This study used international crisis as a tool to analyze Protracted Conflicts (PCs). Two core attributes, the compound nature and over all magnitude, were formulated and applied to the Arab-Israeli and India-Pakistan PCs in order to address three theoretical questions. First, how do we measure the compound nature of a PC and do PCs change over time? Second, how do we measure overall PC magnitude and does it change over time? Third, do the compound nature and magnitude of a PC correspond?
We found that the concepts of compound nature and overall magni tude are useful and necessary tools for a systematic analysis of the two PCs in the Middle East and South Asia, over the years 1947- 2005. The two PCs are similar in some leading attributes (e.g. colo nial tradition, religious and territorial stakes, nuclear complexity, outbreaks of violence and duration) but differ in others (salience of the ethnic and interstate dimensions, characteristics of ethnic actors, and overall magnitude). Regarding the correspondence between the compound nature and overall magnitude in PCs, we found some cor respondence in both regional conflicts but not to the same degree.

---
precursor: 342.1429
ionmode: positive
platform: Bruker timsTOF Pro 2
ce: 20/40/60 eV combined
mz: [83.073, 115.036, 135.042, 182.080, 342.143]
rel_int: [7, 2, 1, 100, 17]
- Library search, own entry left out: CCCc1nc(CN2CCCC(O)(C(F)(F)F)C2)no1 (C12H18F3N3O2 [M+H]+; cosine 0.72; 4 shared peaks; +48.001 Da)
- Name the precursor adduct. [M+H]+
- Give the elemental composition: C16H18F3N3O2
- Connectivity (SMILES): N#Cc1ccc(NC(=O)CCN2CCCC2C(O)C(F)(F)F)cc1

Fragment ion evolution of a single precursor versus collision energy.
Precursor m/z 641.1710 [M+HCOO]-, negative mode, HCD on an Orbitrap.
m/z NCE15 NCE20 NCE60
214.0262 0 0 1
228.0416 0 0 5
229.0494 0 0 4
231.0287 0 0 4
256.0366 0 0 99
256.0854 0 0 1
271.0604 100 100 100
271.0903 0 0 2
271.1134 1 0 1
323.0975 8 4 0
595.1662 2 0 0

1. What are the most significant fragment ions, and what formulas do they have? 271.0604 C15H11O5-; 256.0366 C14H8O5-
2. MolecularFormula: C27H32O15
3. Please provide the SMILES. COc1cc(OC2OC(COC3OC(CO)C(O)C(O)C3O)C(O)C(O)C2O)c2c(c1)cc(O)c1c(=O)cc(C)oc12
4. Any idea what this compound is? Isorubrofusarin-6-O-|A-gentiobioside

Given the importance of delineating PC dynamics, the study found that stability and order in the interstate domain cannot be detached from events that unfold in the ethnic-state domain. While outcomes of crises vary over time, compromise in ethnic-state confrontations was less evident than in interstate ones. The study concluded that a compound nature, or a primarily ethnic characterization of a conflict, not only prolongs the confrontation but also diminishes the prospects of conflict resolution. Notwithstanding the importance of territory, nuclear spread, and religion as core aspects in PCs, the study draws attention to ethnic actors and issues as salient aspects in international crises and conflicts, the heart and core of world pol itics.